The report pointed to what it claims is demographic engineering by policies seeking to maintain Israel as a Jewish state, and a “policy of domination” in “inferior services, restrictive zoning laws and limited budget allocations made to Palestinian communities … and in the mostly segregated landscape in which Jewish and Palestinian citizens of Israel live.”

It also referred to “the system of military law” imposed on Palestinians who live in the West Bank and Gaza Strip, as well as Palestianian “refugees and involuntary exiles” who live in neighboring countries. 

The report called on member states to act against Israel.

“This report accordingly recommends that the international community act immediately, without waiting for a more formal pronouncement regarding the culpability of the State of Israel, its Government and its officials for the commission of the crime of apartheid,” it said.

Among the report’s recommendations was a call to “broaden support for boycott, divestment and sanctions initiatives among civil society actors.” It also called for the secretary-general to recommend to the General Assembly and Security Council that a “global conference” be convened to determine what action should be taken by the U.N.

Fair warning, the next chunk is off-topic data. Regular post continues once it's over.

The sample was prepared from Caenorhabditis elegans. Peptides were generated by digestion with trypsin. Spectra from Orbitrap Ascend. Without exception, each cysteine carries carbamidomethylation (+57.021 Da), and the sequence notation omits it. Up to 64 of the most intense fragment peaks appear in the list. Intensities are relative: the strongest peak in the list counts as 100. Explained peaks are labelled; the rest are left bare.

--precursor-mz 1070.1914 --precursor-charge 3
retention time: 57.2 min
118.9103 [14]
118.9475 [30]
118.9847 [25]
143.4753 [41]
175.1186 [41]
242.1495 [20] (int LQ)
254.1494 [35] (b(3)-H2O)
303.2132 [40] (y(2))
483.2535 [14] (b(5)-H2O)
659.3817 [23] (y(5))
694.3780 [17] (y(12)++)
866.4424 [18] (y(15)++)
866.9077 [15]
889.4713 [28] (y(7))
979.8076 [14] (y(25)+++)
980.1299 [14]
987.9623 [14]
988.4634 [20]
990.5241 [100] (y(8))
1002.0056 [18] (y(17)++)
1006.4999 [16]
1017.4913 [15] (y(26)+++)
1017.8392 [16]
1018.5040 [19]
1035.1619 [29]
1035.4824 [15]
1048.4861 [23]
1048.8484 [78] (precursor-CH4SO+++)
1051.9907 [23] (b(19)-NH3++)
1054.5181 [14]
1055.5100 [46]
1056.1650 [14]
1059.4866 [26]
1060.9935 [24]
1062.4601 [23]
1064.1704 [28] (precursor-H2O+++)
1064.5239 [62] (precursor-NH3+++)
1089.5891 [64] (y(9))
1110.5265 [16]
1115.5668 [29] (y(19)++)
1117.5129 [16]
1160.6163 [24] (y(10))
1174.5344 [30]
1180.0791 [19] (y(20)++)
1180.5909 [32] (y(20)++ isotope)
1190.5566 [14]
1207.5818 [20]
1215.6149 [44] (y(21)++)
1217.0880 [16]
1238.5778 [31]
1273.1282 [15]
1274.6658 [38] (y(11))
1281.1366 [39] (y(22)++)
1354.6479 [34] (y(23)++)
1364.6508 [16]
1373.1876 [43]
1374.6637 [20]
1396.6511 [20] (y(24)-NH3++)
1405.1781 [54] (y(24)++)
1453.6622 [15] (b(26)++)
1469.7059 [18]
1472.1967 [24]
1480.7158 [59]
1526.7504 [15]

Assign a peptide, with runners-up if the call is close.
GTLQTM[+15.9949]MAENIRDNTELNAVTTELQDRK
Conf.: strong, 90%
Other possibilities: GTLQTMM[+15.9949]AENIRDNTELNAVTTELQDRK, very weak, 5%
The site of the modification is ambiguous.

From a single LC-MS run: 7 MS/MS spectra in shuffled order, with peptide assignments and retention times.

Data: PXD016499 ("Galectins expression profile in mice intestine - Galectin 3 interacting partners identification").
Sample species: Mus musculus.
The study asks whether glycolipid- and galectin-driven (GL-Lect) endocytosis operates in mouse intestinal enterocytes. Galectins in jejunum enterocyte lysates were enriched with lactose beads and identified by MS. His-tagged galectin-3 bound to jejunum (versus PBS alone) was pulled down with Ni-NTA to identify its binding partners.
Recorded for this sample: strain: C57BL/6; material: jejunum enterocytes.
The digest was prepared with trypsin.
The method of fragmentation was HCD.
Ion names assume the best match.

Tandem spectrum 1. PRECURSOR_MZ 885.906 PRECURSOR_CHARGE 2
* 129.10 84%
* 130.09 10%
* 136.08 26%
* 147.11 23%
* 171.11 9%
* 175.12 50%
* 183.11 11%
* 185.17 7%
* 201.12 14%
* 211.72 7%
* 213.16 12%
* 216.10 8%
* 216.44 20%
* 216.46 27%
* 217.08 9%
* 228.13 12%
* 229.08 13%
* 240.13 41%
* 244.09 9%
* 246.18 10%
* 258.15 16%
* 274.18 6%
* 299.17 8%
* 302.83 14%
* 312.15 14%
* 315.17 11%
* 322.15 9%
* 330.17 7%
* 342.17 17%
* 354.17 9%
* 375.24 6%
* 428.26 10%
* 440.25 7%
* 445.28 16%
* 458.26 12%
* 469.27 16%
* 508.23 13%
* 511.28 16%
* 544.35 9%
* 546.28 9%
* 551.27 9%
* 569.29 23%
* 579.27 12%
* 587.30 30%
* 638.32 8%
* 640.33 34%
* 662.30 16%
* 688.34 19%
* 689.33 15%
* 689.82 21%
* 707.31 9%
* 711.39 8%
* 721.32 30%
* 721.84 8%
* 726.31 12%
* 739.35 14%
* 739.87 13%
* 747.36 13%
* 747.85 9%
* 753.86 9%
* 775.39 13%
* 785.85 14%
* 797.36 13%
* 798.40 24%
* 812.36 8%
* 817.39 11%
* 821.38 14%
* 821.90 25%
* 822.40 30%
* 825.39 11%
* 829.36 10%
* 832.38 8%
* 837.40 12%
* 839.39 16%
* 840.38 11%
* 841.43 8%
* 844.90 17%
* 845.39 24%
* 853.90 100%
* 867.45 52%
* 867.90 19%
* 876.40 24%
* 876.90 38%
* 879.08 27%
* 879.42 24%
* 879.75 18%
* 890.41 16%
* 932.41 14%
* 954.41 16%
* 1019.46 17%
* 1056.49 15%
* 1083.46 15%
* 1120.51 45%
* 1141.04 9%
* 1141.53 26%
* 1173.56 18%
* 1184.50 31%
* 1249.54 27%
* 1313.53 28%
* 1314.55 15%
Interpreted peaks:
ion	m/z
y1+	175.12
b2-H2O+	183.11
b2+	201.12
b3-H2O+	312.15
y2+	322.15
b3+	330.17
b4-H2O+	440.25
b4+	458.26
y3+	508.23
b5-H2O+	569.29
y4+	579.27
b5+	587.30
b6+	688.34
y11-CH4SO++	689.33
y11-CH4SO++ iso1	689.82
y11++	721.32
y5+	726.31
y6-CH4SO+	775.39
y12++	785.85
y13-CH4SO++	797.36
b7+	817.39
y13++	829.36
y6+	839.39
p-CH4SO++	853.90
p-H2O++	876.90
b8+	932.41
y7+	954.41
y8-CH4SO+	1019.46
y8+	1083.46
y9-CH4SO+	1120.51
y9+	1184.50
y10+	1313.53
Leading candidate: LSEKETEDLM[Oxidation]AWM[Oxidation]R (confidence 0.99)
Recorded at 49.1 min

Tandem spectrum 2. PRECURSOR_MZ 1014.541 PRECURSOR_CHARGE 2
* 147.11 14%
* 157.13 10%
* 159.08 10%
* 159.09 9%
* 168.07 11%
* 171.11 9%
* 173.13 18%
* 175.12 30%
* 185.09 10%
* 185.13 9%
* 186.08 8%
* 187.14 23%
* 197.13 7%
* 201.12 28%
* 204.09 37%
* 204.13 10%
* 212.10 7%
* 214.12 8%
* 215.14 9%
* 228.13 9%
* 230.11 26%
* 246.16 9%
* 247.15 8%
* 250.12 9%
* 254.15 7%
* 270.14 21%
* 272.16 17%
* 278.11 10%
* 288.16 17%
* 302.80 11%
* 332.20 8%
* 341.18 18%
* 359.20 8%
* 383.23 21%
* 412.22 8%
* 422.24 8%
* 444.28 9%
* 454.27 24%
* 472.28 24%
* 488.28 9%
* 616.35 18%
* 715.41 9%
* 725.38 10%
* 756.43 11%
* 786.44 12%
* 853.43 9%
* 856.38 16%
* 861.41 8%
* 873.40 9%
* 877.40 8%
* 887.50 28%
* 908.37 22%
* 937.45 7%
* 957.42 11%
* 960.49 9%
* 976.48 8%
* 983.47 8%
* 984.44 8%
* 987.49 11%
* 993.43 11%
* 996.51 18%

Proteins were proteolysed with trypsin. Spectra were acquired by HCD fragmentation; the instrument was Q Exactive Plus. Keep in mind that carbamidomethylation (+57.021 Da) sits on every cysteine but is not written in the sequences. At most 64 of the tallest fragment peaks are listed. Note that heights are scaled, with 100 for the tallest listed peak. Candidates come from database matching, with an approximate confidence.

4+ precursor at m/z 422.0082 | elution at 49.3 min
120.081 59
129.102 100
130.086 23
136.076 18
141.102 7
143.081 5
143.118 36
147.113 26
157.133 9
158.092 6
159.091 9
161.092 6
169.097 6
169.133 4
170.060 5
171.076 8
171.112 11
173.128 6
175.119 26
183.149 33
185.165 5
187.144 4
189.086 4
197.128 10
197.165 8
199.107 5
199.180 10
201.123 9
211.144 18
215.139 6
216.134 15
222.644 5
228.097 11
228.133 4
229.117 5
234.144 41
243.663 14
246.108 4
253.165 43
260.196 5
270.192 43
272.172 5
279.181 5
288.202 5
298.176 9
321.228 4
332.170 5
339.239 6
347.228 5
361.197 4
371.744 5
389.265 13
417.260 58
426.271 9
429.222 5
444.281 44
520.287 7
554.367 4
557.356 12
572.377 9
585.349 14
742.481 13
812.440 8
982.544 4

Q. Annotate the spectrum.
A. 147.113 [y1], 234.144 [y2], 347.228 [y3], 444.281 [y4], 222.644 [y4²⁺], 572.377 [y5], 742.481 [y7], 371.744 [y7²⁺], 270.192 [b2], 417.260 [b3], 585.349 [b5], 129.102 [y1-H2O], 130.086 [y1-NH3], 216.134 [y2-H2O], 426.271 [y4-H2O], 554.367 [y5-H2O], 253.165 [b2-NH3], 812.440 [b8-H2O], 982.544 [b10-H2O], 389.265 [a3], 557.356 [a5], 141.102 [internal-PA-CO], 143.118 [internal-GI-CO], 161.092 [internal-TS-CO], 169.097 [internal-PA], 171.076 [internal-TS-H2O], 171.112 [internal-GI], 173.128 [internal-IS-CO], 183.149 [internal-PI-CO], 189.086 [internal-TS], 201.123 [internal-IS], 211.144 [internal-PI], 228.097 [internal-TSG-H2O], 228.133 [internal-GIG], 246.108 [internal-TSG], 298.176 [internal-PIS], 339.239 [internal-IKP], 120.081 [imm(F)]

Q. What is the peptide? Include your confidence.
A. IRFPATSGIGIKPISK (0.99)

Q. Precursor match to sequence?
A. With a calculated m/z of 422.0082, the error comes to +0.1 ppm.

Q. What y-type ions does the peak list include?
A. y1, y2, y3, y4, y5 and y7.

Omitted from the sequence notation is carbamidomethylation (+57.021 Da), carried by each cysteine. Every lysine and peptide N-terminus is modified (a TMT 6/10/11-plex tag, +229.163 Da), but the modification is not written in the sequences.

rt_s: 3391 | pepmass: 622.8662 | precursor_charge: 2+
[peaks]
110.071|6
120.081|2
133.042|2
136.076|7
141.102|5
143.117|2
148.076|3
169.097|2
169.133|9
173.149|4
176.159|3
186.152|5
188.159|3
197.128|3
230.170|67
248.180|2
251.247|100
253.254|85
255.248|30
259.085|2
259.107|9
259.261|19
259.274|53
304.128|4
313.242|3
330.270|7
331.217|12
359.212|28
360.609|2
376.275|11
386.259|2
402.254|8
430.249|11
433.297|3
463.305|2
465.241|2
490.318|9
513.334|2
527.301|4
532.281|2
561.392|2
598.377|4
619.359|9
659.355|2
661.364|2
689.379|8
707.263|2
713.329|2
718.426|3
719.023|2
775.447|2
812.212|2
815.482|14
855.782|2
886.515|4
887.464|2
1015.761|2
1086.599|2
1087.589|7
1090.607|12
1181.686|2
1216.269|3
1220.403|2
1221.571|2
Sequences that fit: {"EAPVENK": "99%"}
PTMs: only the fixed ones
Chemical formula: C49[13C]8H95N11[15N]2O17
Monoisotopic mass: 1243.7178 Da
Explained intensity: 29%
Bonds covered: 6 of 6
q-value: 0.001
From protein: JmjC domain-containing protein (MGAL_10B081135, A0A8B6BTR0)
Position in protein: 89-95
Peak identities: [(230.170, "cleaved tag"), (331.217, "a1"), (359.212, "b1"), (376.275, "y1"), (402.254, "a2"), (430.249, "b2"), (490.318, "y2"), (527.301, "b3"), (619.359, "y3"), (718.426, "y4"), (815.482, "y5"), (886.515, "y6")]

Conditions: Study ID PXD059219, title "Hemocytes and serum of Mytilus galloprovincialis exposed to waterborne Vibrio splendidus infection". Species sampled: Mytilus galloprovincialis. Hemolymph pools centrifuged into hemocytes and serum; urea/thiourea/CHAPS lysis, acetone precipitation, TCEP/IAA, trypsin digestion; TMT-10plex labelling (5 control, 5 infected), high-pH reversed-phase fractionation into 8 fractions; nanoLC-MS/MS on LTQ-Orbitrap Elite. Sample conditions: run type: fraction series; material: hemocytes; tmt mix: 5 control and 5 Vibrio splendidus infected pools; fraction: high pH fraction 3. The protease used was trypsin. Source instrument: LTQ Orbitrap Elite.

The Trump administration already is considering pulling back support for and participation in various U.N. programs, in part due to its perceived anti-Israel stance.

Foreign Policy magazine reported Monday that the administration is eyeing 50 percent cuts in U.S. funding for U.N. programs.

The administration earlier confirmed it is reviewing U.S. membership on the Human Rights Council over concerns the body unfairly targets and focuses on Israel, while overlooking crimes by despots such as Syrian dictator Bashar al-Assad.

In her confirmation hearing in January, Haley pointed specifically to the U.N.’s perceived anti-Israel bias as something the Trump administration would focus on.

"Nowhere has the U.N.’s failure been more consistent and more outrageous than in its bias against our close ally Israel," Haley told senators.